This article is part of a series where the Paper team connects with leaders in education to highlight different experiences and perspectives on the changing realities of education during the COVID-19 pandemic.
“You’re going to get kids to engage because of teachers – not because of a policy, not because of a rule. They’re going to want to show up for their teachers,” said Ryan Lewis, Assistant Superintendent of Curriculum and Instruction at Riverside Unified School District (RUSD).
California’s sixteenth largest school district, RUSD contains thirty schools, eight of which are dual-language schools. On March 13, when schools were ordered to close by the end of the day, RUSD had already begun planning ways of enhancing socially-distanced education and distributing devices for remote learning.
The Paper Team recently interviewed members of the RUSD leadership team: Dr. Jamie Angulo, Dr. Ryan Lewis, and Tim Walker. We also received input from RUSD Superintendent Dr. David Hansen and Board President Kathy Allavie, post-interview:
“Although we are living through a truly historic and unprecedented moment, we remain committed to our mission to provide engaging, innovative, and equitable learning experiences for all students. We will continue to pivot to ensure all our families are getting the best education possible,” wrote Dr. David Hansen.
Reaction and adaptation
As school moved out of a physical building, Tim Walker, Assistant Superintendent, Pupil Services & Special Education, says that communication drastically increased. RUSD began holding daily debriefing meetings with the leaders of the district. These meetings focused on the accessibility and efficacy of remote learning and other initiatives, including meal distribution at fifteen locations (set to continue throughout the summer), family webinars for social, psychological, emotional well-being, and “Hop Cast,” podcasts featuring elementary school students.
The vision statement of RUSD instruction is to “expand use of and access to technology in order to increase the availability of resources and teaching and learning options for students, teachers, and the community,” and they have done just that.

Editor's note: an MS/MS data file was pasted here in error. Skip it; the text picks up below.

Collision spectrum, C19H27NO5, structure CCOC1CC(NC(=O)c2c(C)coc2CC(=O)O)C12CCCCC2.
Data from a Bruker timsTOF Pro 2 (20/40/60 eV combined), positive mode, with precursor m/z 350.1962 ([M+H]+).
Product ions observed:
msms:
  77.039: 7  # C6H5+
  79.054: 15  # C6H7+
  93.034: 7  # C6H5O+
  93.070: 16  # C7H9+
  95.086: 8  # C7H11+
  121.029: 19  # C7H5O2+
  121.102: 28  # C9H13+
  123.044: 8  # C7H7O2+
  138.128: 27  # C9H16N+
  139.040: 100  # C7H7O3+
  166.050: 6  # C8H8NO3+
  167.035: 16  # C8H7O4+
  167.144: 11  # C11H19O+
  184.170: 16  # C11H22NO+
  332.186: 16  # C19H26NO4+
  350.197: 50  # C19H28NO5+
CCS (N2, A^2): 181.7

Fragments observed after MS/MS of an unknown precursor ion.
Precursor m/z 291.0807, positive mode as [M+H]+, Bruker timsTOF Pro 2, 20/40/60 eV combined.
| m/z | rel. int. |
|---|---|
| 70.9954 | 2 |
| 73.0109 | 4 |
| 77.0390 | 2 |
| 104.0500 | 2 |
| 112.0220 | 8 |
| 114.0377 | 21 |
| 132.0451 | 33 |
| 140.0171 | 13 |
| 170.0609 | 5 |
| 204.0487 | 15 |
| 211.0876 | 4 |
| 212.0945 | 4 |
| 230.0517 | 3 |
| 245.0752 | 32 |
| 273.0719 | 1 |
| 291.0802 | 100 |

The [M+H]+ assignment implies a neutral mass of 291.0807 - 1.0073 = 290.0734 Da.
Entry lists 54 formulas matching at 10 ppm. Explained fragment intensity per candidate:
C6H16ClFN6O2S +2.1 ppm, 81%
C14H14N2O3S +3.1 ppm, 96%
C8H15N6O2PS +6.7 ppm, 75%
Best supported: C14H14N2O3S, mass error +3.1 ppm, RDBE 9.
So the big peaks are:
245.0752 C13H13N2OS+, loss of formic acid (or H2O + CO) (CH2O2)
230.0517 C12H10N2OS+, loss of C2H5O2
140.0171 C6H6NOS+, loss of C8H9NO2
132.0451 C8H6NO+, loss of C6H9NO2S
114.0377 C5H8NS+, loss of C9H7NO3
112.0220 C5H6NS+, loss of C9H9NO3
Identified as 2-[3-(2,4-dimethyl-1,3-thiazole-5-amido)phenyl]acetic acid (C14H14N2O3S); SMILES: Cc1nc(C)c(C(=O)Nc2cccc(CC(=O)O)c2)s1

Riverside stands out as the leaders of responding to the crisis while prioritizing equity - not only for their students but also for staff members and parents in the district.
RUSD has an Equity Task Force, where leaders from the community and school system come together in weekly Zoom meetings to tackle equity concerns and training related to equity. The African American Parent Committee and Special Education groups have continued through the COVID-19 crisis, and specialized supports are available while learning continues remotely. Their student assistance program was created in order to support both students and staff members (in collaboration with psychologists and counselors). This program continues in the new, virtual world.
RUSD Board President, Kathy Allavie, shared “Through student surveys and various advisory committees, we get regular feedback from our community to guide policy and decision making around distance learning. It is more crucial than ever for curriculum to be nimble; to offer different learning solutions for all of our families.”
Riverside is taking into account the district’s large poverty divide within their student body, and that this discrepancy is something that is being closely monitored and actively supported. RUSD’s administrators acknowledge that every family situation is different, so by supplying the tools, technologies, and interpersonal support, they were hoping to increase access and engagement during this crisis – and they have been successful.